Recent Decision Highlights Importance of Pleading Compliance with the Federal Patent Marking Statute

A Delaware district court recently held that a patentee failed to state a claim for past patent infringement damages where the patentee failed to plead compliance with the patent marking statute in its complaint. See Express Mobile, Inc. v. Liquid Web, LLC, C.A. Nos. 18-01177-RGA, 18-01181-RGA, 2019 U.S. Dist. LEXIS 64362, at *5 (D. Del. Apr. 15, 2019). The decision highlights the importance of pleading compliance with the marking statute even where a product covered by the patent is not being offered for sale or sold in the United States.

The federal patent marking statute (“Marking Statute”) provides a limitation on recoverable damages in patent litigation. See 35 U.S.C. § 287(a). It provides that “Patentees, and persons making, offering for sale, or selling within the United States any patented article for or under them, or importing any patented article into the United States, may give notice to the public that the same is patented, either by fixing thereon the word ‘patent’ or the abbreviation ‘pat.,’ together with the number of the patent.” The Marking Statute further provides that “[i]n the event of failure so to mark, no damages shall be recovered by the patentee in any action for infringement, except on proof that the infringer was notified of the infringement and continued to infringe thereafter, in which event damages may be recovered only for infringement occurring after such notice.” Id. It is the patentee’s burden to plead and prove compliance with the Marking Statute. See Arctic Cat Inc. v. Bombardier Rec. Prods., 876 F.3d 1350, 1366 (Fed. Cir. 2017).

In Express Mobile, accused infringer Liquid Web, LLC moved to dismiss the plaintiff’s claims to the extent they sought damages for alleged patent infringement occurring before the filing of original and amended complaints because the plaintiff failed to plead compliance with the Marking Statute in both pleadings. C.A. No. 18-01177 (D. Del.), D.I. 14 at p. 7. Non-practicing entity (NPE) Express Mobile opposed the motion, arguing that compliance with the Marking Statute is a question of fact not suitable for adjudication on a motion to dismiss and that it was not required to mark because it “does not practice its patents” and “does not currently sell products that practice its patents.” Id., D.I. 16 at pp. 5-6. The Court rejected these arguments, stating:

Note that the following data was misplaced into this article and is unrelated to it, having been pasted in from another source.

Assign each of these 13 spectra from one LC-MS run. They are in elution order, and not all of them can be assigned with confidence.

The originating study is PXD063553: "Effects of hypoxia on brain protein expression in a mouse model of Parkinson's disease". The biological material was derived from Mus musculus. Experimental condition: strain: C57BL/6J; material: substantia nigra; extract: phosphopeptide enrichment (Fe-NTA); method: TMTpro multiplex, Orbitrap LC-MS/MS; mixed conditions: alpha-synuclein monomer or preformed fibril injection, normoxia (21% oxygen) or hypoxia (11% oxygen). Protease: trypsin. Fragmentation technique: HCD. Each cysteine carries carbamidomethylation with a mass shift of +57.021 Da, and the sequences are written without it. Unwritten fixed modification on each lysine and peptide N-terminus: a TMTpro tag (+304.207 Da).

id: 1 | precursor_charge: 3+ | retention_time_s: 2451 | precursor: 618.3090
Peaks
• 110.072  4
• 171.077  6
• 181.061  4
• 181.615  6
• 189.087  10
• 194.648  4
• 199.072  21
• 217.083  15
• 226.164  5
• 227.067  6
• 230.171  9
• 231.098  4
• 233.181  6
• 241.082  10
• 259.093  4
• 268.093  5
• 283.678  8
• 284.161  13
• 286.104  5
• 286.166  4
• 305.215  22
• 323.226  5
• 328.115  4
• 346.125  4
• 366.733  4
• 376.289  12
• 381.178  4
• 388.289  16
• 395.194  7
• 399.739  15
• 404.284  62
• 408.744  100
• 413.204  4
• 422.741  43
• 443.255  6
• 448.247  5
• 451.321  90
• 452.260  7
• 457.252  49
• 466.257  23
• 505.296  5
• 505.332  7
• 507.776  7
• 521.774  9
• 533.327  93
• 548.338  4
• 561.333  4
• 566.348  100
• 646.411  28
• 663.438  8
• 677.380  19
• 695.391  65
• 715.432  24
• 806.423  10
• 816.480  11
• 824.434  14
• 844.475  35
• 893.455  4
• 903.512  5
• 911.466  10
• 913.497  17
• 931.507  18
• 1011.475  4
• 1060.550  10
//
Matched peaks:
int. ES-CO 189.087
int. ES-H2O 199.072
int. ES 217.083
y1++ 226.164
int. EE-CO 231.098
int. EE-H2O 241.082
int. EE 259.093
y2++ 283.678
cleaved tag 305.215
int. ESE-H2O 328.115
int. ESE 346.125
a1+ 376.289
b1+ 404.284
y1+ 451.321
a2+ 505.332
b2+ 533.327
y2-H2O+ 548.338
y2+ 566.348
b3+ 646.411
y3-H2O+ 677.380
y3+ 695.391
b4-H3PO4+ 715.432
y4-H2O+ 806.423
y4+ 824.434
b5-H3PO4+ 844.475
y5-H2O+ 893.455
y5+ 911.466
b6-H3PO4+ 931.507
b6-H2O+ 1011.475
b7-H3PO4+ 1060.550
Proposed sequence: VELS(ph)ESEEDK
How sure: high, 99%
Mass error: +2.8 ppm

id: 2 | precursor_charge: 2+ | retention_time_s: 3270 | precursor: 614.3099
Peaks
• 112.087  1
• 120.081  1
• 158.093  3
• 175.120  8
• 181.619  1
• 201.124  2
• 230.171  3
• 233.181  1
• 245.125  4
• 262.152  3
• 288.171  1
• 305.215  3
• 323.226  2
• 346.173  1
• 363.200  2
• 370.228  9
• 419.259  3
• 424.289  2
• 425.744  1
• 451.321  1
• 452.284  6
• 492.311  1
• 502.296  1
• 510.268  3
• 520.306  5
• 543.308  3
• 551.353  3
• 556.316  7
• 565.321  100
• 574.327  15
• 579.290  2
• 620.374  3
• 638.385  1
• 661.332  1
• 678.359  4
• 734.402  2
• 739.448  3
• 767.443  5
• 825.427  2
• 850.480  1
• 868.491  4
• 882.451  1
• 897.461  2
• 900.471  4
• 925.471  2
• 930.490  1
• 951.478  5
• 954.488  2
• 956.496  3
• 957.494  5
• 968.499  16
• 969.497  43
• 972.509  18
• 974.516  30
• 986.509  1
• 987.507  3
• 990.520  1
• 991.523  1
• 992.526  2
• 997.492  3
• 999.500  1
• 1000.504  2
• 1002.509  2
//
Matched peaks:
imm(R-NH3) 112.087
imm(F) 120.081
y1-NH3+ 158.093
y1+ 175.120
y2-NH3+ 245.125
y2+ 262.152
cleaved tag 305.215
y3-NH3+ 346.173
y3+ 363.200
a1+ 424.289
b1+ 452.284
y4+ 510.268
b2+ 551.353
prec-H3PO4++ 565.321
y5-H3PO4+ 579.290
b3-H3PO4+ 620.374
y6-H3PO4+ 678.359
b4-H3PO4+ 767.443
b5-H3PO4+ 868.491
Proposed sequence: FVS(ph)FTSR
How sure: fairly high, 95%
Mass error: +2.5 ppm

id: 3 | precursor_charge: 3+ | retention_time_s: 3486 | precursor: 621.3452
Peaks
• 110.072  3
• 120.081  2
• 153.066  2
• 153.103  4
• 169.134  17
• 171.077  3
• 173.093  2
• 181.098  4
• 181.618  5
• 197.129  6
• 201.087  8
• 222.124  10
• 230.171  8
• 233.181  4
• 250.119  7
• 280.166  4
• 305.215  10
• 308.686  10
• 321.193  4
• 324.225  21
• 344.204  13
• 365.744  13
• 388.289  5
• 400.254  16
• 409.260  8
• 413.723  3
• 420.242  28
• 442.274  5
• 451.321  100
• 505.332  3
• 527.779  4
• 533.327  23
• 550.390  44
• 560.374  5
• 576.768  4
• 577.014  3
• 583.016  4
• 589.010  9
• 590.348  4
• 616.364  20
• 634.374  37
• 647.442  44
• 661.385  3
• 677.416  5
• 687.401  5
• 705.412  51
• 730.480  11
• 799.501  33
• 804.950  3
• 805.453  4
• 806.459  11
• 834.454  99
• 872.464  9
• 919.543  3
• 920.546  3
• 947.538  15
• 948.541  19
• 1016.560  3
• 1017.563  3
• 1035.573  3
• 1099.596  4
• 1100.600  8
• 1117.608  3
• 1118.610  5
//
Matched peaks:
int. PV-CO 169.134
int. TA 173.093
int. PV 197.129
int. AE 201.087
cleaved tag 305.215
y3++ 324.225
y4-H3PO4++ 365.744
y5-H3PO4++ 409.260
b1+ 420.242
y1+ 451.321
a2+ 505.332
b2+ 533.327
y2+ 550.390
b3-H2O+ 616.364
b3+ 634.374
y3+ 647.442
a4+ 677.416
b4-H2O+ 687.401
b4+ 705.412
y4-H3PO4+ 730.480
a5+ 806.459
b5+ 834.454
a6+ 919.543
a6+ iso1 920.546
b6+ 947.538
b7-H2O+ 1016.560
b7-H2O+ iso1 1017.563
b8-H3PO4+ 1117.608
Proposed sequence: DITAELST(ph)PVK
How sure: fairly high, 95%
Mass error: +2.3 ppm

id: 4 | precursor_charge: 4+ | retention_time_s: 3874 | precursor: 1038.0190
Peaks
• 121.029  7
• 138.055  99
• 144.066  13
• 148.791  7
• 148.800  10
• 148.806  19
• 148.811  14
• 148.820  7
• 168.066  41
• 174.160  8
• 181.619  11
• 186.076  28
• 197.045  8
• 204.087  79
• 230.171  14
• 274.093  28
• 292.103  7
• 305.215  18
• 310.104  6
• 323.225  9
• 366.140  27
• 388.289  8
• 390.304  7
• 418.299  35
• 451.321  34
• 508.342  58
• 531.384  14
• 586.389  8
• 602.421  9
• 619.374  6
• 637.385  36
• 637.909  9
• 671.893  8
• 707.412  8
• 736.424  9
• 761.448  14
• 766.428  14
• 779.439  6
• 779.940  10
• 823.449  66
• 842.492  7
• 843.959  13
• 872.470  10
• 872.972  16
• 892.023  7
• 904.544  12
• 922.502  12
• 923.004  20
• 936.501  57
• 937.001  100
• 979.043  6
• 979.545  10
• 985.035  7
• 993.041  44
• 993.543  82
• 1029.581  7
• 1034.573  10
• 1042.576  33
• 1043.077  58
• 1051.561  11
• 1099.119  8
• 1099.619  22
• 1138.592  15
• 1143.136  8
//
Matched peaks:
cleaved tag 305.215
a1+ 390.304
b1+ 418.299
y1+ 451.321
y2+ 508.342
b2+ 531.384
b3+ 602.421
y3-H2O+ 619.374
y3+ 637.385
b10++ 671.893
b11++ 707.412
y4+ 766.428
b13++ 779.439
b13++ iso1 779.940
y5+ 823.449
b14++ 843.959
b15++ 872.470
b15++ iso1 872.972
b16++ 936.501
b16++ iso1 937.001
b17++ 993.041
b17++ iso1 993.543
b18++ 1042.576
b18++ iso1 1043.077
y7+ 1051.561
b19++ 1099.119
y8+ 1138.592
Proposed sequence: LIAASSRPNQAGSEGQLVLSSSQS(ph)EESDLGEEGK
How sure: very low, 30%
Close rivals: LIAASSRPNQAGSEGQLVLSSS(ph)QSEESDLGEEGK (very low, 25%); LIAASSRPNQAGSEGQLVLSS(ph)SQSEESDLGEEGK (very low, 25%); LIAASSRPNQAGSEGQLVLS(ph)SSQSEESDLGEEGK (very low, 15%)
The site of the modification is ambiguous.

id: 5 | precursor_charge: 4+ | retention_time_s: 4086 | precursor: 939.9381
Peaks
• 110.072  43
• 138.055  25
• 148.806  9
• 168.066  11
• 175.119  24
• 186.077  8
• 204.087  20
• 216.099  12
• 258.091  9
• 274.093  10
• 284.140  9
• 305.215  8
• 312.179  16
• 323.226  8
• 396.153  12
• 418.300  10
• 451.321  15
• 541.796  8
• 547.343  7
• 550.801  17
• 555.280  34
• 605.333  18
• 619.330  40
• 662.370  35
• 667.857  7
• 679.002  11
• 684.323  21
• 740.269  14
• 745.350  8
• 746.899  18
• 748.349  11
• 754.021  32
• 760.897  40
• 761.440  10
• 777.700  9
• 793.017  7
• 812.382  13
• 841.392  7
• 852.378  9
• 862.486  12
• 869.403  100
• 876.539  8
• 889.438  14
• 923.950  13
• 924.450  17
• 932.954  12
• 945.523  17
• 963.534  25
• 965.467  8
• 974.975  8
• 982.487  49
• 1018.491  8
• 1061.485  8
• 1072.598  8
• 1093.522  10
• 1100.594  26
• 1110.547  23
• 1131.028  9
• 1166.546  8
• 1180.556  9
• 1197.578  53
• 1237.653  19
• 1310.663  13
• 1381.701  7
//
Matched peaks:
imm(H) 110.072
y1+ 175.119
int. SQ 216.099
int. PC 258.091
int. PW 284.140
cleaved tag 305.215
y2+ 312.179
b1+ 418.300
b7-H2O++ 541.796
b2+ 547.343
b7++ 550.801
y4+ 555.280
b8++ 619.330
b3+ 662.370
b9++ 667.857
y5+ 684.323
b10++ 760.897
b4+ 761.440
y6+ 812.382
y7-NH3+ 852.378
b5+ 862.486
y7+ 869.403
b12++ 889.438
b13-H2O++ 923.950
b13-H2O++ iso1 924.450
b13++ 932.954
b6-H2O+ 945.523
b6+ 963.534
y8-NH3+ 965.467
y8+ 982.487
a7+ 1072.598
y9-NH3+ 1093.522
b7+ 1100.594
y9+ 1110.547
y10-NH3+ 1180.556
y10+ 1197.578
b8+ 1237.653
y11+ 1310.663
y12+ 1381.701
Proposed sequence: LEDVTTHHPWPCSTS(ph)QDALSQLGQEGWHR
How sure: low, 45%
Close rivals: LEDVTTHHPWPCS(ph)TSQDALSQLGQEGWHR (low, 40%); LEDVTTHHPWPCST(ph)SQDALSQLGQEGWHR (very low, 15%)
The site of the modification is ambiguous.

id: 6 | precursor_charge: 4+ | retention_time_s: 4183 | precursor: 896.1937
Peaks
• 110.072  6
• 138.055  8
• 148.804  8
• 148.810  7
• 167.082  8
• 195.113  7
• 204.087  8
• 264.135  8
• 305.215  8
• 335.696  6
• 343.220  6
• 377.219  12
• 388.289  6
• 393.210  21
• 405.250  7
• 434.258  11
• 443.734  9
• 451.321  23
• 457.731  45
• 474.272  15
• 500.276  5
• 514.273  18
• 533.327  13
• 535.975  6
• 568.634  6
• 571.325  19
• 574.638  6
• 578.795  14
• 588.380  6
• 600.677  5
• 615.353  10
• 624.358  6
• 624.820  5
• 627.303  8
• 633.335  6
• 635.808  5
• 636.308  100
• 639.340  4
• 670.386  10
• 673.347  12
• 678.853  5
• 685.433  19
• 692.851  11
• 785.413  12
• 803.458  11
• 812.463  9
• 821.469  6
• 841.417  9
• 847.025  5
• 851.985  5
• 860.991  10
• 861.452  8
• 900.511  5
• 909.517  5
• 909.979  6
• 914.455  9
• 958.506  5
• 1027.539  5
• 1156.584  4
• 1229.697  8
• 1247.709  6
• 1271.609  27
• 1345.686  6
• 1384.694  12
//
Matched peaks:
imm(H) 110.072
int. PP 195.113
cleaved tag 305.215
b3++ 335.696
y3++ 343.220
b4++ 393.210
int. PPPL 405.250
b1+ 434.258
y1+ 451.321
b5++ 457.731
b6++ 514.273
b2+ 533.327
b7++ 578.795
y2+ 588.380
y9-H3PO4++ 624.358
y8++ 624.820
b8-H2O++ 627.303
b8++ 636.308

Plaintiff avers that there is no evidence that there was anything for it to mark, but does not argue that it pled compliance . . . [a]t the motion to dismiss stage, [the court is] only concerned with the sufficiency of the claims. A claim for past damages requires pleading compliance with the marking statute—even when compliance is achieved, factually, by doing nothing at all. Thus, as Plaintiff has failed to state a claim for past damages, I will grant Defendants’ motions.

Express Mobile, Inc., 2019 U.S. Dist. LEXIS 64362, at *4-*5. The decision serves as a reminder to patent owners seeking damages for past infringement to plead compliance with the Marking Statute even if they do not currently sell a patented product to mark. Likewise, those accused of infringement—whether by NPEs or others—should consider moving to dismiss claims for past damages where compliance with the Marking Statute is not pled in a pleading filed against them.

Wendy R. Stein is a Director in the Gibbons Intellectual Property Department. She litigates patent infringement cases on behalf of both patent owners and those accused of infringing patents.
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